By Farah AlRasheed
Books were always objects that were utilized for knowledge in the Islamic world. Collections were made for calligraphy, illustrations, as well as religious knowledge. What is now Iraq was the ancient Sumer, where trading was a big part of the businessmen's world. They had difficulties keeping track of all the transactions they had made and so clay tablets were made in tiny shapes to mark some details. Then comes paper, a gift that was brought by Muslims from China. It happened after the battle that took place between the Chinese and the Muslims. Surprisingly, the secret of paper making was told by Chinese prisoners to Muslims. After taking a course in papermaking, where paper can be made by everything and anything that surrounds us all, it wasn't strange to hear that Muslims "employed linen as a substitute for the bark of the mulberry. Rags of linen were to be disintegrated, saturated with water, and made to ferment.
After the rags are drenched in water and are prepared to be fermented, the alkaline residue and the dirt were eliminated as they are boiled. Unlike what we are blessed to have now the rags were beaten to a pulp using a trip hammer, a tool of maceration invented by the Muslims.
Baghdad was known to be the first to establish many paper mills and that is how the industry grew even further. Europe used the paper mills in Damascus as a resource for paper and stationary. A library of organized collections of materials that were written.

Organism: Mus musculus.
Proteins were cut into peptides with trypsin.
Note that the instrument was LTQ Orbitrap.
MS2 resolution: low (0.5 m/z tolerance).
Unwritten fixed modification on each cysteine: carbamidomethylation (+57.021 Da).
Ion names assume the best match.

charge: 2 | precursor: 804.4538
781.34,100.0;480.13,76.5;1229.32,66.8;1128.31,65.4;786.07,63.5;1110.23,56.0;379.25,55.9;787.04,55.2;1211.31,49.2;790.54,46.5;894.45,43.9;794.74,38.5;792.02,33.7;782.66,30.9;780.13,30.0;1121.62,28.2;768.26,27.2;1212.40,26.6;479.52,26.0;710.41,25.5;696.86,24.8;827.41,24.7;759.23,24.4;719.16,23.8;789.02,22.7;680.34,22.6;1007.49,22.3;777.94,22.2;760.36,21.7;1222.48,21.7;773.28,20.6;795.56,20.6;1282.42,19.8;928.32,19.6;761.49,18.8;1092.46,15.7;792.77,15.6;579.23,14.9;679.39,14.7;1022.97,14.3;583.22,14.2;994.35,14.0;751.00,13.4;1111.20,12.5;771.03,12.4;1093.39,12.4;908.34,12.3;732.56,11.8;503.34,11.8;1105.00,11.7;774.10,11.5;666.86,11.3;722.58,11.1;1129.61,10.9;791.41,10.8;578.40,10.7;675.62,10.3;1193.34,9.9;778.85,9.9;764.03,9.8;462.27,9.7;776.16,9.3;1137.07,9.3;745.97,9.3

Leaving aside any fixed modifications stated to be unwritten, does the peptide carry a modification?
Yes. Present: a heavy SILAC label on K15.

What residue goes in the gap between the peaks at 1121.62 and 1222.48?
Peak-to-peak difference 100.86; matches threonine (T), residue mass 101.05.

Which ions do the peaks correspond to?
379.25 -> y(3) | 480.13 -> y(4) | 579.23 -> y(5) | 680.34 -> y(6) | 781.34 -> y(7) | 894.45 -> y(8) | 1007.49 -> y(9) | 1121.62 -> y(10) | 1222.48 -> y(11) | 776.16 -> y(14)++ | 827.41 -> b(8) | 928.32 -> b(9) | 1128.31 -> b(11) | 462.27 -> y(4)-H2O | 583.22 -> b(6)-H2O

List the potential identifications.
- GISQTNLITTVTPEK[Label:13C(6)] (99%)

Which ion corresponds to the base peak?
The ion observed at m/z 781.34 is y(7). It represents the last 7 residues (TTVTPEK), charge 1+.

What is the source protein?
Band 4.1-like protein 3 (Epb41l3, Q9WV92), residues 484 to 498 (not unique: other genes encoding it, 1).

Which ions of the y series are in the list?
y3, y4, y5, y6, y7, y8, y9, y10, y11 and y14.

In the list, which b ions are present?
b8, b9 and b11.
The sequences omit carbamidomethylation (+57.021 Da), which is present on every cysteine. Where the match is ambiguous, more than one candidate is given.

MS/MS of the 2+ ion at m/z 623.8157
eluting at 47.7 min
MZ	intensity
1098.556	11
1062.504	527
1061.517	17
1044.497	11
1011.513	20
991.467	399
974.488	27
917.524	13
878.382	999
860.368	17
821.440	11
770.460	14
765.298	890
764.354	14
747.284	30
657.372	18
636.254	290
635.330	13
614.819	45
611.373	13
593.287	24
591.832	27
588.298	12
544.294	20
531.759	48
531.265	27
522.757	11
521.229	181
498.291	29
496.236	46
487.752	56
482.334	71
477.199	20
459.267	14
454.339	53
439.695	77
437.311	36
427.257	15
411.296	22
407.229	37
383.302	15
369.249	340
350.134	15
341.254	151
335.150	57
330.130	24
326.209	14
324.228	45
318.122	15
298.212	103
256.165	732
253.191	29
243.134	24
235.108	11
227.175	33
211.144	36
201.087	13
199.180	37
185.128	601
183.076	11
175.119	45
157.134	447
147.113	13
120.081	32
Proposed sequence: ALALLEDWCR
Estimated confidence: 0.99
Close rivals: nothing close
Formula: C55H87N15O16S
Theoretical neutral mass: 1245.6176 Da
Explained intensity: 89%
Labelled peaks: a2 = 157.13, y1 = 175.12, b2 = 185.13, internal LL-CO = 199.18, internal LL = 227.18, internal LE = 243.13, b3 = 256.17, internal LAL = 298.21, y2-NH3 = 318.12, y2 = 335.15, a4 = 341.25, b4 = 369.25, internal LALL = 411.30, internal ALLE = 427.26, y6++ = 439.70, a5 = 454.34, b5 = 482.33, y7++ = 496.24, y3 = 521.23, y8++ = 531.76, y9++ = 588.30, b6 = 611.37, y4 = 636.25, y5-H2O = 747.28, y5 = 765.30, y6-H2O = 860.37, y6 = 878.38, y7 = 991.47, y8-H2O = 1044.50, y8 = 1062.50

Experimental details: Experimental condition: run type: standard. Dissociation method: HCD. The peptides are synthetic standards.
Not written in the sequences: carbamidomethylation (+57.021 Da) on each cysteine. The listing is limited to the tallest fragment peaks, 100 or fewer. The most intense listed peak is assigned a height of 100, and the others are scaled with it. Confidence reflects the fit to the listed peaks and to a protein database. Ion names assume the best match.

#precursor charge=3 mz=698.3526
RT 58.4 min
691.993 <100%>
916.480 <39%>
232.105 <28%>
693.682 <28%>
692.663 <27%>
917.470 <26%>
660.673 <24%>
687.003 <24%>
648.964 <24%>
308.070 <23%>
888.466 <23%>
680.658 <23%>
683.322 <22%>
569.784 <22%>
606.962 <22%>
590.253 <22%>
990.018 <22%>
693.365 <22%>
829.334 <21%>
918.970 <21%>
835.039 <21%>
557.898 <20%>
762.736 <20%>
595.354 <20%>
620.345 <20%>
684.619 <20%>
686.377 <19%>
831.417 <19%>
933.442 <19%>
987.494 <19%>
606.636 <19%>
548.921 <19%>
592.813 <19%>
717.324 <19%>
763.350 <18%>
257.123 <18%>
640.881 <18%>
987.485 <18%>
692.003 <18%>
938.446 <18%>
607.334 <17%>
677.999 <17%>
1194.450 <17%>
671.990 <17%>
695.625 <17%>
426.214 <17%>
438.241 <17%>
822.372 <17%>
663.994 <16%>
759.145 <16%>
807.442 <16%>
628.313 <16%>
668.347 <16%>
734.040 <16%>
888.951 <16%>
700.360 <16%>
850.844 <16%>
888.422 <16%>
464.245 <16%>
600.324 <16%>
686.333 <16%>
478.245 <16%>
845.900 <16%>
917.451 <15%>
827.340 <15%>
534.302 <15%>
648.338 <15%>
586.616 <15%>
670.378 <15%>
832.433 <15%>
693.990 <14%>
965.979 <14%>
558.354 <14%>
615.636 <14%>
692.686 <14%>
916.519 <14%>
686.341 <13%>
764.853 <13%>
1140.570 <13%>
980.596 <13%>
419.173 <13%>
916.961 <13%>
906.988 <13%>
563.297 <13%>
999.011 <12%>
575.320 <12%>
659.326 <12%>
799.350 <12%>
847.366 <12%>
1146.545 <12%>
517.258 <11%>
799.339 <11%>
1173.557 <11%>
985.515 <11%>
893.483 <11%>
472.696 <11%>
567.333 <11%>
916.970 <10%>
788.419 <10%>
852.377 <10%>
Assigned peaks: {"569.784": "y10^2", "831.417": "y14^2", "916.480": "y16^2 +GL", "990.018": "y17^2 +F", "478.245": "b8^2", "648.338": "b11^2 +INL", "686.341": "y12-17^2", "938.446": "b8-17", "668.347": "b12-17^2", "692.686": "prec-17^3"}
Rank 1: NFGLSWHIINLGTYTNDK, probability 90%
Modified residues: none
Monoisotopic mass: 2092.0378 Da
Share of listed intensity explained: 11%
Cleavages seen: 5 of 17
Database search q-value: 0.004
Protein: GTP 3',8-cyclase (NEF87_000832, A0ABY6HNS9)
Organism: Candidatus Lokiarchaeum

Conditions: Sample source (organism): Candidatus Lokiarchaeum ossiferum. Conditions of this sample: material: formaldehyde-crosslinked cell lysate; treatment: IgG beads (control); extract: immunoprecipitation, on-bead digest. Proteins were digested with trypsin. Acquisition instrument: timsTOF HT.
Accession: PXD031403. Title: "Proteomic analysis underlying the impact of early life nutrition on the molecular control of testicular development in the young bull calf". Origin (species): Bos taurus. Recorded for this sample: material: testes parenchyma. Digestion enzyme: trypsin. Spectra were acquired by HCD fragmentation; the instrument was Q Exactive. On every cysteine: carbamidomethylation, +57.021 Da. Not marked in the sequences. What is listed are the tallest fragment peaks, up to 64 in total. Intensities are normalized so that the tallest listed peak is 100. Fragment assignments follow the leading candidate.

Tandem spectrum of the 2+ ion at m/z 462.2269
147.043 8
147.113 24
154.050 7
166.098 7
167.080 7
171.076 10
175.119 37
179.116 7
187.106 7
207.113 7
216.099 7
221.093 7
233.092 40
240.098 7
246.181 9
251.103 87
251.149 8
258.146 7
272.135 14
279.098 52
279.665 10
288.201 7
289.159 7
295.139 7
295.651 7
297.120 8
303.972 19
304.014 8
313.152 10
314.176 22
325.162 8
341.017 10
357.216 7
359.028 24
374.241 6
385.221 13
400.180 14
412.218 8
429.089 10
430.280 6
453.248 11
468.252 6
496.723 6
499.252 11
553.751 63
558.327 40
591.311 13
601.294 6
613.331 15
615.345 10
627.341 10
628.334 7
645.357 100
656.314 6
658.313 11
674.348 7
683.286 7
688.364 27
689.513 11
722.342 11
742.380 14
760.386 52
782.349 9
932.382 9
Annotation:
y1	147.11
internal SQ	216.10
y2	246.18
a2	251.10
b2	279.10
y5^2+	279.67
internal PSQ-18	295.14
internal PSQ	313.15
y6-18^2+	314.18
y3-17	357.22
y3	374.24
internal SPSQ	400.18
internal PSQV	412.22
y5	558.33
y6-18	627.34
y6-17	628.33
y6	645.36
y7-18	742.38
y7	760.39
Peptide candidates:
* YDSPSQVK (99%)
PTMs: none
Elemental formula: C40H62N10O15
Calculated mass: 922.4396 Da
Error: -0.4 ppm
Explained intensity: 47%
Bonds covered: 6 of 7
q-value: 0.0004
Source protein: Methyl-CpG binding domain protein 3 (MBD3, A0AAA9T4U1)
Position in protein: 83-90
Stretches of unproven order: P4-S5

If you see the word papyrus, know that that's where the word paper came from in the Ancient Egypt times. It was used before the invention of paper that came out way before Christ. Bones, stones, and turtle bones were used to record information and write before paper came out. The reason why the Muslims and earlier on, the Chinese were adamant on the use of paper to avoid forgery during trades and anything business related.
What interested me the most was that the Islamic society had a "paper economy". Not only that they had retail and wholesale for the business of paper but they also took longer to accept the use of paper " as a fitting support for God's word." The invention still comes from the Chinese but was discovered by Muslims in the 8th century. It then arrived by North Africa through the silk road Muslim travelers and finally arrived to Europe with a huge market.
A highly renowned paper maker mentioned an artist whose name is, Radha Pandey, who focused on the invention of papermaking in Islam. Pandey made it quite evident in her research the comparison of the use of Islamic papermaking and flexible molds to Japanese and Korean papermaking techniques. I thought it was amazing to see that Pandey connected with one of the families that first implanted this tradition in their lives. She got to continue her research with Kagzis. Also, Pandey gives workshops on how paper is made in the ancient Islamic times by "dipping the vat once, the mold is then floated and pushed gently back down into the vat until the freshly-formed sheet floats off the mold gently. It is then dipped a second time before couching. Dyes are traditionally added to the vat, and then brushed onto the finished sheets before burnishing with an agate stone." She describes the technique on her research of Islamic papermaking which is also mentioned in her website linked below.